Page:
Compiled code is "compiled" from developer's code (using symbols and words we understand) into machine code - which is faster to execute. Interpreted code is processed by an intermediate processing layer and is converted to machine code "on the fly".
APL has always been interpreted, and provides enormous flexibility, and provides METSIM with the ability to do adaptive programming. Programs can even write programs to suit the requirements in real time.
Mainstream programming has returned to interpreted coding. "Dot net" is the new MS standard, in which the programs code is processed before conversion to machine code. The intermediate step is used as a security layer. The intermediate processor is the policeman.
APL was one of the three first programming languages available in the dot net developers framework - because it was "already there" in the interpreted realm and it was easy to connect it up to the MS intermediate layer.
But some theoretical programming observers may roll their eyes and sneer under the breath at the speed loss of an interpeted language. This is common from people who "know about but do not do". The cost of a calculation used to be measured in the "machine time" on a time-shared (pay by the processor time used) mainframe. APL still has system functions for analysing the processing time for each function, and if you have too much time you can use this to save a millisecond or two. Is it faster to calculate 2+2, 2x2, or 2^2 ? Well if you find yourself stuck in this conversation its time to get a taxi and go home.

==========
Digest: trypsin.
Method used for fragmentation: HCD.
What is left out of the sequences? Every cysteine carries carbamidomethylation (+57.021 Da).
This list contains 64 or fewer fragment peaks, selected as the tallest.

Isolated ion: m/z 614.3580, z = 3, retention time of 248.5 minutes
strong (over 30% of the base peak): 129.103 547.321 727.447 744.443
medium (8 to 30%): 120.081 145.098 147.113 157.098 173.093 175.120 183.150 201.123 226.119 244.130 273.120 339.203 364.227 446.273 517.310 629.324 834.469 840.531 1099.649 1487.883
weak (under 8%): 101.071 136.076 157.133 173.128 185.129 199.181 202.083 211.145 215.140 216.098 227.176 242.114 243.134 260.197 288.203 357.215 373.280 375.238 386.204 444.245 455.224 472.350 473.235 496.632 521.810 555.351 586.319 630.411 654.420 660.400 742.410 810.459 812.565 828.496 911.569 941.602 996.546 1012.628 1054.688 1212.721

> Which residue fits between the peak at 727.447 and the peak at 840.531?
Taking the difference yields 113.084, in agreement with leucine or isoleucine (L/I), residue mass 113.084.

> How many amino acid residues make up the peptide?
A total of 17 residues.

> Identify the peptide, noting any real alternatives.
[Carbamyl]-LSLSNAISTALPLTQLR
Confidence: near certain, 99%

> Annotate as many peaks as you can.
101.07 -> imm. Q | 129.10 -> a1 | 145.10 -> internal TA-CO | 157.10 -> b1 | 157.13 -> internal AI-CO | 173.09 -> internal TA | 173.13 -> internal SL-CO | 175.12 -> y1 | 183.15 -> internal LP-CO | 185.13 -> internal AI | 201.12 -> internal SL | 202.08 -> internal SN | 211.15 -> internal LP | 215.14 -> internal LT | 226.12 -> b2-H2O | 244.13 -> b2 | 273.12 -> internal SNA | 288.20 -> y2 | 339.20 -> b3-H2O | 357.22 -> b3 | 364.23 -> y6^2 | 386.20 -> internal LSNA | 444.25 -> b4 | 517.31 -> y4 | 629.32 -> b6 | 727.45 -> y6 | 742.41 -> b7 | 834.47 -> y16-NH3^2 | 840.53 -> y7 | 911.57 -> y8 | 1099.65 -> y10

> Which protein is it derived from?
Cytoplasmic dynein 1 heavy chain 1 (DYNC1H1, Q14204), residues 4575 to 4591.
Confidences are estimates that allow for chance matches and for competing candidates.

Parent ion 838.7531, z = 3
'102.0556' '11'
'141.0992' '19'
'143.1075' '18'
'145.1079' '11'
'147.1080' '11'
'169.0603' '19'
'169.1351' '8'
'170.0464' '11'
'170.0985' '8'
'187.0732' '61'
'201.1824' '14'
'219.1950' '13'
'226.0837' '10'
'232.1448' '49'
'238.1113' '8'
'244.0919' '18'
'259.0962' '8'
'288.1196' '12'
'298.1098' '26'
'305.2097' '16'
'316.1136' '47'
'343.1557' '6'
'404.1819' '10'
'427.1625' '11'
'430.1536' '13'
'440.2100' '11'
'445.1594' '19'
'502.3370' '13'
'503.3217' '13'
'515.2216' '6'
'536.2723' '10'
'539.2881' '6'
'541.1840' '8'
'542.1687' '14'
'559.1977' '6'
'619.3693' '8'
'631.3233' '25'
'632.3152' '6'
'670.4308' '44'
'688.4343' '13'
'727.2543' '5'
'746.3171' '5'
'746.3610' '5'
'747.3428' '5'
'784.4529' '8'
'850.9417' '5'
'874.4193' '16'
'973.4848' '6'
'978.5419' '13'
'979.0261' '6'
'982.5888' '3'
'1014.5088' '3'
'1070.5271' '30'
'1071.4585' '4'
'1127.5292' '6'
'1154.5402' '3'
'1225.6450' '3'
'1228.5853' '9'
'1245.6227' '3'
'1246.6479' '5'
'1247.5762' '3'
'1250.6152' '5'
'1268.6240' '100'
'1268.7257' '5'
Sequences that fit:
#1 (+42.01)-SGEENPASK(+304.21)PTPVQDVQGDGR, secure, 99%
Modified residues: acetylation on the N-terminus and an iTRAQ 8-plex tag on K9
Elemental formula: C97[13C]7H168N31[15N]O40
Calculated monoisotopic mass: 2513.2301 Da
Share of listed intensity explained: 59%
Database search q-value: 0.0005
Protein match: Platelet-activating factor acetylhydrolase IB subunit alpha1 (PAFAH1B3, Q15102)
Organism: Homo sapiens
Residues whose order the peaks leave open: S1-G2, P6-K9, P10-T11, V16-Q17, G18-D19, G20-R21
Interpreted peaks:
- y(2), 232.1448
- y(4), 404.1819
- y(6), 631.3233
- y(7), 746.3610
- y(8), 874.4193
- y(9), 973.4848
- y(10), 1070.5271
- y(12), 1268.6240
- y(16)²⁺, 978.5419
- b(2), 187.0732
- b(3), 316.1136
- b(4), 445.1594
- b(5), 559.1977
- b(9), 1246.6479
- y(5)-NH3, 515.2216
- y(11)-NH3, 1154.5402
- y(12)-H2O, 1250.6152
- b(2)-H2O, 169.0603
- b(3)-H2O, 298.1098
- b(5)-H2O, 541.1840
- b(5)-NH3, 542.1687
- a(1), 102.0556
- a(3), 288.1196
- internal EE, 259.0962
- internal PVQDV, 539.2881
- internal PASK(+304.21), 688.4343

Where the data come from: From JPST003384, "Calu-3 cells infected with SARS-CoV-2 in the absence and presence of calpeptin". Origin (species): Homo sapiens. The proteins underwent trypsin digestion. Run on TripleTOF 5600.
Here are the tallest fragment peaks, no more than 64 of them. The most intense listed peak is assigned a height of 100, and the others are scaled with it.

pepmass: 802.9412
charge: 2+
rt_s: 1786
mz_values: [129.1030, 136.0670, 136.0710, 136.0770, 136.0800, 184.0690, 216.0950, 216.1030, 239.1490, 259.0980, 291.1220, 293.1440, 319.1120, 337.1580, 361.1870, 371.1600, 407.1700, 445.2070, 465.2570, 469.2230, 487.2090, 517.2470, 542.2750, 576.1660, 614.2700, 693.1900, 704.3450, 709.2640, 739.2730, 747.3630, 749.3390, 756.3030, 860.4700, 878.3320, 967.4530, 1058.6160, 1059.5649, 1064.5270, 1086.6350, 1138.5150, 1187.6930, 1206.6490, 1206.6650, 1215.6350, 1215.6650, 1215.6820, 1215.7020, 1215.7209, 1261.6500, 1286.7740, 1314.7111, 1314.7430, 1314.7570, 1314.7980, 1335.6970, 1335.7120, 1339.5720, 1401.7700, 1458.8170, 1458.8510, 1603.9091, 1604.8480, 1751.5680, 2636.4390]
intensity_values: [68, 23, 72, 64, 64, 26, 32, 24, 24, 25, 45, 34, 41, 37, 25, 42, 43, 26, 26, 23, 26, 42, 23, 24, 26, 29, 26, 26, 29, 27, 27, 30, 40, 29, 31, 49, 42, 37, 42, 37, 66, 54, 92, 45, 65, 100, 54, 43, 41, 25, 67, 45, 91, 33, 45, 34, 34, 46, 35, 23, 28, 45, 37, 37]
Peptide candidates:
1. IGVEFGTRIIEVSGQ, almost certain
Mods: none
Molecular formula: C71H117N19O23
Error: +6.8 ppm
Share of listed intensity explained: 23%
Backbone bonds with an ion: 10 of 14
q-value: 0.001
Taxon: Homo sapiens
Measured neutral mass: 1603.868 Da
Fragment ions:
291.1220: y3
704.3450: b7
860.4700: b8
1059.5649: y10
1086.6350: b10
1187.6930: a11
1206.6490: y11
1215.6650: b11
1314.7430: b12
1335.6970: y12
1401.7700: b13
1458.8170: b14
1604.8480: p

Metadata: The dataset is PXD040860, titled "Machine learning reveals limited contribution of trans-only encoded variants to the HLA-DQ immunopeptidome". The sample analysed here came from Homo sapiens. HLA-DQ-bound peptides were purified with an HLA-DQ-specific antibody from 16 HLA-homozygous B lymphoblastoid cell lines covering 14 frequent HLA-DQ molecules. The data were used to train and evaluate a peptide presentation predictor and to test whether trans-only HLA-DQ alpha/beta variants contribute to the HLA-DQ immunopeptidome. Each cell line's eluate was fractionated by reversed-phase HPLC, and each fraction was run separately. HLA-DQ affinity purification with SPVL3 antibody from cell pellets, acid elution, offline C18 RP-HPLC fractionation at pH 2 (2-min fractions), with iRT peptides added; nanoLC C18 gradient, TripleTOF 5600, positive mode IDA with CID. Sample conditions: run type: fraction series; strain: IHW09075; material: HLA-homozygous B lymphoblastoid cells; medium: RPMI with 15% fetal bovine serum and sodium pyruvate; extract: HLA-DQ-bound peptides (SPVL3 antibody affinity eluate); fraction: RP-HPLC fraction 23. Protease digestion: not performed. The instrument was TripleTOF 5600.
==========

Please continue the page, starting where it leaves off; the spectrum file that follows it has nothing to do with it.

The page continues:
But maybe you have an algorithm that is very important to you, and it is too slow for your requirements (maybe because of the recursive nature - which is probably unnecessary in APL). Are you stuck with the compromise because APL is interpreted?
No, because APL+Win provides the system function "Quad wcall" to call and use a compiled machine code version of that algorithm - which can be written by someone who knows how to implement your algorithm in the most efficient machine code. Speed increases of a few thousand percent can be achieved - but I think that would be a nightmare in some cases. Imagine trying to watch the recycle stream convergence report if you model converged thousands of time faster.
For steady state modelling this is not likely to ever be a requirement, but for dynamic, adaptive, optimising systems the use of some machine code may be useful.